Wednesday, September 7, 2016

Week 1: The princess is in another castle

Week 1

The first week of a college football season is almost always anticlimactic, failing to deliver on an offseason's worth of pent-up excitement. 

The opening slate typically features an array of snoozers, like a pedestrian hotel continental breakfast. You'll get just enough, but not what you really want, like a omeleteer serving up whatever egg-based dish you like at 7 in the morning. No, you'll take the toast and wake up to the season with a generic roast and USA Today. 

Take, for example, Michigan versus Hawaii: a classic Week 1 no-doubter. The game was over before you could say "Colt Brennan." Michigan rolled, 63-3, and it was fun until it wasn't, the point where every fan of a brand-name team wonders if there is even a point to this particular contest and if it should even be played at all. When one starts to truly feel bad for the other team is the exact moment in which that realization of the game's lack of utility takes root. 

Michigan, a team of four- and five-stars, experienced and talented, versus jetlagged Hawaii, which had already given up 51 points in a game before even coming to Ann Arbor: Welcome to opening weekend. 

The Wolverines won, but like wins scored by so many other teams dotting the top 25, the win means little. I't's Level 1, a step, the initial foray into the great unknown. 

The princess is in another castle. 

Then there's Alabama. 

Alabama, winners of last season's national title, lost its usual bevy of talent to the NFL, reigniting another round of The Process. 

The Crimson Tide opened with USC, a matchup of name brands. Coke and Pepsi, Rolls Royce and Bentley, Apple and Microsoft -- you get the idea. 

Alabama even had the courtesy to let the Trojans hang around for about a quarter. USC struck first with a field goal, but they would never lead again. Alabama started the game with Blake Barnett at quarterback, but finished it with Jalen Hurts, who offers a scary thing: an Alabama quarterback who is an active playmaker for the offense, as opposed to the parade of game-managing types of recent years. 

Hurts fumbled early, but proceeded to dissect the Trojans defense like a film class recitation one might take on the USC campus. Hurts started things with a 39-yard strike to ArDarius Stewart, then Alabama added a field goal and a pick-six to enter the half up 17-3. Against anyone not named Cam Newton, that means the game is over.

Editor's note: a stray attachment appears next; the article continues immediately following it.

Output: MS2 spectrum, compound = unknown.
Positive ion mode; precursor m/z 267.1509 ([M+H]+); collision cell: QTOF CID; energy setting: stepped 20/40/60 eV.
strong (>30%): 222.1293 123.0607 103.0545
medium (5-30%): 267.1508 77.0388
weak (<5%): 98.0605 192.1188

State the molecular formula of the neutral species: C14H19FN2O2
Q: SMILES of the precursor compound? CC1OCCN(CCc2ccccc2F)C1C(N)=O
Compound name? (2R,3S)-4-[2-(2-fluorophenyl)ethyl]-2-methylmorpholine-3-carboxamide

And it was. The Tide rolled to a 52-6 win. Maybe USC isn't that good, but even the most cynical observer of the Trojans program probably doesn't think they're 52-6 bad.  

Once again, everyone is chasing the team from Tuscaloosa. 

And yet, despite the Tide's aura of invincibility, they have been prone to the occasional slip-up. In recent years, that has been at the hands of Ole Miss, who the Tide face in Week 3 in Oxford. The Rebels are fresh off of a crushing collapse against Florida State in Orlando -- maybe they'll be eager to prove that was a fluke? 

Or, maybe, Alabama will see them coming this time, particularly after losses to the Rebels in 2014 and 2015. If there's one thing you don't want, it's an Alabama that sees you. 

Speaking of, Florida State seemed destined to both get blown out and get its quarterback, freshman Deondre Francois, injured Monday night against Ole Miss. 

The Rebels raced out to an early 7-0 lead, scoring in under two minutes. They eventually led 28-6 after a 10-play, 80-yard touchdown drive. Jimbo Fisher and everyone else on the FSU sideline looked bereft of answers or words, like someone who has just missed a flight. 

Francois and Co. couldn't get much of anything going, much of it the fault of an offensive line that played like five large pieces of rice paper. Even star tailback Dalvin Cook (23 carries, 91 yards), with a free run to the end zone, simply dropped the ball out of bounds at the 3-yard line (FSU would eventually have to settle for a field goal). 

Nothing was working for the Seminoles -- another top-10 team appeared ready to topple. 

Then, having enough of it, Francois started firing in the face of heavy pressure. I'm not sure what happened or what unseen switch was flipped, but the redshirt freshman started making throws even fifth-year seniors can never hope to make. 

Less than six minutes into the third quarter, FSU led, 29-28. Blink and everything can change in an instant. In the span of less than a quarter's worth of NBA action, the Seminoles turned a 22-point deficit into a one-point lead. 

Questions now abound about Ole Miss, which looked unstoppable to start and completely flustered to finish. Whatever the Ole Miss season becomes, this was a hello to the college football world from Francois (whose debut compares favorably to the guy who recently won FSU a national championship). 

A tricky trip to Louisville on Sept. 17 beckons for the 'Noles, not to mention a home game against UNC followed by a trip to Miami. Then, of course, there's Clemson on Oct. 29. 

Can they run the table? Maybe, if Francois' brilliance on Monday night is any indication. But the offensive line will need to protect him and get Cook going, or they might not even get a chance to set up a matchup of potential undefeateds against Clemson. 

And as we all know, freshman quarterbacks usually mean a slip-up is just around the corner.